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- Days ago = 696 days ago

- Bloggery committed by chris tower - 1705.31 - 10:10

NOTE on time: When I post late, I had been posting at 7:10 a.m. because Google is on Pacific Time, and so this is really 10:10 EDT. However, it still shows up on the blog in Pacific time. So, I am going to start posting at 10:10 a.m. Pacific time, intending this to be 10:10 Eastern time. I know this only matters to me, and to you, Mom. But I am not going back and changing all the 7:10 a.m. times. But I will run this note for a while. Mom, you know that I am posting at 10:10 a.m. often because this is the time of your death.

Tuesday, May 30, 2017

Hey, Mom! Talking to My Mother #693 - You're All Just Jealous of my Jet Pack - cartoons of Tom Gauld


Hey, Mom! Talking to My Mother #693 - You're All Just Jealous of my Jet Pack-  - cartoons of Tom Gauld

Hi Mom,

Still in a re-post mode. Fortunately for me, I have many posts in drafts that are ready to go.

Warren Ellis sent a Twitter message, his second in a week's time, about this cartoonist, and so I was reminded that I had saved some of his work in post and had it ready to go.

His site, a Tumblr, has a great name: "You're All Just Jealous of My Jet Pack." I had to copy the words of his title as individual images for the repost. His stuff is really fun. I encourage you to check out his Tumblr and keep an eye out for his work.

Vacation is over today, though we have not been restful. There's so much to do.

I have bookmarked some posts that I hope to complete. More original content soon.

Thanks for tuning in.






http://myjetpack.tumblr.com/









CARTOONS BY TOM GAULD















For the Guardian Review.
#tomgauld #cartoon #surgery #writing #editing
For the Guardian Review.
#tomgauld #cartoon #surgery #writing #editing






For New Scientist
#tomgauld #cartoon #science #sustainability
For New Scientist
#tomgauld #cartoon #science #sustainability






For the @guardian
#tomgauld #cartoon #theguardian #writing #character
For the @guardian
#tomgauld #cartoon #theguardian #writing #character






For New Scientist
#tomgauld #science #technology #cartoon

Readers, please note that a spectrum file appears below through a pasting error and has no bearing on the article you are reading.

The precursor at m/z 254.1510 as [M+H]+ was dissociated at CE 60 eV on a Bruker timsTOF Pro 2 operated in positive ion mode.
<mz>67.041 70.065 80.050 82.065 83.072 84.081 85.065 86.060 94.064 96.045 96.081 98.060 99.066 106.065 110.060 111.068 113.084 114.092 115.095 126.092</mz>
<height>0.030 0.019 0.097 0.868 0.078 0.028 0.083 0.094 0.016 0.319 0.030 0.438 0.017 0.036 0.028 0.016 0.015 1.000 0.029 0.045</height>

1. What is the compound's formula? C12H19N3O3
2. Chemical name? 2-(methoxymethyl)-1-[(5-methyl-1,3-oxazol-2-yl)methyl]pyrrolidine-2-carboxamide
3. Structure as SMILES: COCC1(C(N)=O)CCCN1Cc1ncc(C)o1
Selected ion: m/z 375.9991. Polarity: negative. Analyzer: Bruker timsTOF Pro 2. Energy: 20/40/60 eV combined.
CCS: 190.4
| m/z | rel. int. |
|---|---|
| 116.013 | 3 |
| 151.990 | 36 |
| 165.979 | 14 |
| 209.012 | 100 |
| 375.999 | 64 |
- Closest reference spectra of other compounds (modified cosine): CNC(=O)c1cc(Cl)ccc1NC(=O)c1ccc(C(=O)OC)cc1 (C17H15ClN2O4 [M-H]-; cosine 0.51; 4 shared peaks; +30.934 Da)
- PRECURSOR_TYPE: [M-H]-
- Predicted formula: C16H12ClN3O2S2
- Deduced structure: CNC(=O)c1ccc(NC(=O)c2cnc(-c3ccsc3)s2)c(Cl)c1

For New Scientist
#tomgauld #science #technology #cartoon


















For @newscientistofficial
#tomgauld #cartoon #science #sciencepark
For @newscientistofficial
#tomgauld #cartoon #science #sciencepark






For New Scientist.
#tomgauld #cartoon #science #dinosaurs #jurassicpark
For New Scientist.
#tomgauld #cartoon #science #dinosaurs #jurassicpark






For the @guardian.
#tomgauld #cartoon #fluffyduck #ageing
For the @guardian.
#tomgauld #cartoon #fluffyduck #ageing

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Reflect and connect.

Have someone give you a kiss, and tell you that I love you.

I miss you so very much, Mom.

Talk to you tomorrow, Mom.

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- Days ago = 695 days ago

- Bloggery committed by chris tower - 1705.30 - 10:10

NOTE on time: When I post late, I had been posting at 7:10 a.m. because Google is on Pacific Time, and so this is really 10:10 EDT. However, it still shows up on the blog in Pacific time. So, I am going to start posting at 10:10 a.m. Pacific time, intending this to be 10:10 Eastern time. I know this only matters to me, and to you, Mom. But I am not going back and changing all the 7:10 a.m. times. But I will run this note for a while. Mom, you know that I am posting at 10:10 a.m. often because this is the time of your death.

Monday, May 29, 2017

Hey, Mom! Talking to My Mother #692 - Spirits of Place - Musical Monday for 1705.29




Hey, Mom! Talking to My Mother #692 - Spirits of Place - Musical Monday for 1705.29

Hi Mom,

This is a very different Musical Monday as it features both music and some cool content.

We're still hip deep here in things to do with homes and our busy lives.

So much to tell you, Mom, but less time for original content right now than usual.

This is another share of something I want to read, and my second of two posts, shared back-to-back, of Warren Ellis related material.

I would wax on about this content, but I haven't even thought about it properly. I would attempt to think about it properly now, if I did not have so many things to do.

So for now, just this. I hope, more soon.

Best to you and yours.

I am thinking of you, today, Mom, on this Memorial Day. I will note one last thing. In a brief glance at Facebook, I saw a friend announce the death of his father. This man saved our lives once, me and my team mates. We had played a Sectionals tournament in Ann Arbor, savage (no subs), all day in 90 degree heat. Trevor Darnell invited us to his Dad's place. He had been preparing food for us all day, He had pork chops grilling. He had many sides of great things, and there was a glorious hot tub. We stayed the night here and played Ultimate, somehow, the next day. But without these amenities, we would not have "survived." I mean, I know it was not a lethal danger, but we were all starved and exhausted and Trevor's dad took care of everything and rejuvenated us.

I will never forget his kindness and generosity.